Nebraska was true to form right to the very end Saturday night in its return to the hardwood after nearly a month away from it.
You wouldn’t normally look at a missed shot with 37 seconds left in a 10-point loss as representative of the larger whole, but it was. Dalano Banton went up in traffic down low, got his rebound after his shot rimmed out, then put up a second chance that just rolled around the hoop and slowly fell off the back of the iron.
Real close, with an opportunity at hand, but an inability to finish against the Michigan State Spartans. That was the game. Nebraska lost 66-56 to drop to 4-9 on the season and 0-6 in Big Ten play.
For sure, Nebraska’s 28-day layoff—brought about by COVID cases within the program—put its own mark on Saturday’s affair. The Huskers shot 36% from the floor and made one basket over a near-10-minute stretch to close out the first half.
“I thought we got a little tired early, and I expected that,” coach Fred Hoiberg said after the game. “That’s gonna happen with what we just went through.
“We haven’t shot the ball well in practice at all. Part of that is we need to get our team back in shape, and trying to get their timing right, you have to go hard, and that’s going to take their legs away.”
But Nebraska certainly didn’t make things easier on itself.
Teddy Allen, the team’s leading scorer, was just 1-for-10 from the field (0-for-2 from 3) and provided as many points (three) as turnovers. He forced some looks, missed some open teammates, and gambled on some opportunities (at both ends) that exposed the Huskers.
Nebraska got 13 points on 5-of-9 shooting from Trey McGowens, but his other four starting teammates shot a combined 8-for-29. Shamiel Stevenson was productive off the bench (eight points), but Nebraska’s overall offense went through some pretty low valleys throughout the game.
“We had some decent (shots) but I didn’t think our flow was great, to be honest with you,” Hoiberg said, particularly in reference to the first half. “We’ve just got to find a way to clean some things up to eliminate the stretches, the droughts, that are hurting our team.”
The close to the first half featured misses on 11 of 12 shots at one point. Hoiberg thought his group was fortunate to be within 12 at the break.
Perhaps most problematic, though, was NU’s shooting at the charity stripe. In a game that Nebraska found itself within 7 points of taking at one point midway through the second half, Nebraska missed 13 of its 24 free throw attempts.
“If we make half of those free throws, we’re right there and the outcome could have been different,” Hoiberg said.
The offense never inspired much confidence that Nebraska could go take the game away from Michigan State, but the defense never let the Spartans feel like they were in the clear.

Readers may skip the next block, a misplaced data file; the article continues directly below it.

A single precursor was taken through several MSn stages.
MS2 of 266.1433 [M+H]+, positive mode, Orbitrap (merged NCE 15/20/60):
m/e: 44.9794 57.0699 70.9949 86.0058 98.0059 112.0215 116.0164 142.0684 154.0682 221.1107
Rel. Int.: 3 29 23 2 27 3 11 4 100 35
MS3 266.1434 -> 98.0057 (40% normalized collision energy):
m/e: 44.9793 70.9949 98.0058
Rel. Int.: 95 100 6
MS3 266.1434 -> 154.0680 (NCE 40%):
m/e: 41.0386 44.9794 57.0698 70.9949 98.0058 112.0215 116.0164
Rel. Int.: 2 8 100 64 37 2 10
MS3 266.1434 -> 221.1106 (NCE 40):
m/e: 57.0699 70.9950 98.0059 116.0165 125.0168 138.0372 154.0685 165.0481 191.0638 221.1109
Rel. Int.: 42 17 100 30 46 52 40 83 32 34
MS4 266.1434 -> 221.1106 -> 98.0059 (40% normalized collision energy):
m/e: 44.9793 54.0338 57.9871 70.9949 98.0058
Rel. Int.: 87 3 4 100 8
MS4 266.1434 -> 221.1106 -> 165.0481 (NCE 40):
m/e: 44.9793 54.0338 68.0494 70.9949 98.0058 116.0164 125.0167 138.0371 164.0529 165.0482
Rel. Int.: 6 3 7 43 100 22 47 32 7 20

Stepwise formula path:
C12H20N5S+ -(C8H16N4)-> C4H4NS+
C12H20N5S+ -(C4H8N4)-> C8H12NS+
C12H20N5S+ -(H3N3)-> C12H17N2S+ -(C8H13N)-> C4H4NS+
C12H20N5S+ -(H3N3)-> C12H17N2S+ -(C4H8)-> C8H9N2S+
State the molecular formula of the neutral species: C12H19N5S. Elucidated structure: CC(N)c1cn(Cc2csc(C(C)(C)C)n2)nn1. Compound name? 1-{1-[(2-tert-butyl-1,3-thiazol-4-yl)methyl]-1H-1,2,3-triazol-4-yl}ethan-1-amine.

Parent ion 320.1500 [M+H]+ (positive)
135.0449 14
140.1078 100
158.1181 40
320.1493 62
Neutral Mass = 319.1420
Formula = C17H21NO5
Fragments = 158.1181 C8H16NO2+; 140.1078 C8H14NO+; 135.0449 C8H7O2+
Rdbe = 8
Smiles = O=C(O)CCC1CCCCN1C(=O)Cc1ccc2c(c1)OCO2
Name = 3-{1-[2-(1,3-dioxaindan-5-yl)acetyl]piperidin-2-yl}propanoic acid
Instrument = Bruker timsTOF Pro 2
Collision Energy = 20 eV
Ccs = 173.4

The home team took 10 free throws in the last minute of Saturday’s game—as the clock wound down, NU fouled to try and extend things—but for the first 39 minutes, NU played with remarkable defensive intensity, denying without fouling. The Spartans took six free throws total before the game’s final 60 seconds.
NU did well to rotate and snuff out open shooters. It either ran MSU off the line or forced contested 3s—the Spartans were 6-for-23 beyond the arc (26%).
Forward Derrick Walker, making his second straight start, was strong defending inside. Nebraska made MSU, which shot just 39% itself, work for almost everything. Most notably, Joey Hauser, the team’s second-leading scorer, was held scoreless.
Michigan State turned it over 22 times (off which NU scored 17 points) and only had 16 points in the paint.
When it created separation was when it was able to run off bad shots and Nebraska turnovers in the first half, but the halfcourt provided nothing easy.
Hoiberg said, not knowing what to expect after the lengthy pause, that’s what he wanted to see.
“I thought we really competed,” Hoiberg said. “I thought we really defended well. We had great activity, we really worked on our ball pressure the last couple days that we’ve had of practice, and I thought that carried over tonight.”
For all the problems Nebraska went through offensively, the head coach was proud of the effort.
“I told them at halftime we came back from a larger deficit in our home building two games ago—which was about three years ago it seems like,” Hoiberg said. “We found a way to come out in the second half, muster up energy and climb right back into the game. That’s what it’s all about.”
But, because of that energy, Nebraska’s short turnaround presents a headache for the coaching and training staff.
“I am concerned about Monday because we played hard tonight,” Hoiberg said.
Nebraska plays Minnesota on Monday in Minneapolis. The goal for Sunday will be to work on stuff without having the team on its feet too much. Luckily, Hoiberg didn’t feel like the extended minutes were really there for anyone against the Spartans (McGowens was the only Husker to play more than 25 minutes), but the Gophers’ style of play poses a problem for a team still trying to work itself back into game shape.
“From a defensive standpoint, they’re really gonna get out and pressure, and they do a great job. That’s a concern,” Hoiberg said. “We’re gonna be tired tomorrow, so we’ve got to be careful. The important thing is making sure we have legs, but we still gotta clean things up.”
Tip-off Monday is set for 7 p.m. CT on BTN.
Derek is a newbie on the Hail Varsity staff covering Husker athletics. In college, he was best known as ‘that guy from Twitter.’ He has covered a Sugar Bowl, a tennis national championship and almost everything in between (except an NCAA men’s basketball tournament game… *tears*). In his spare time, he can be found arguing with literally anyone about sports.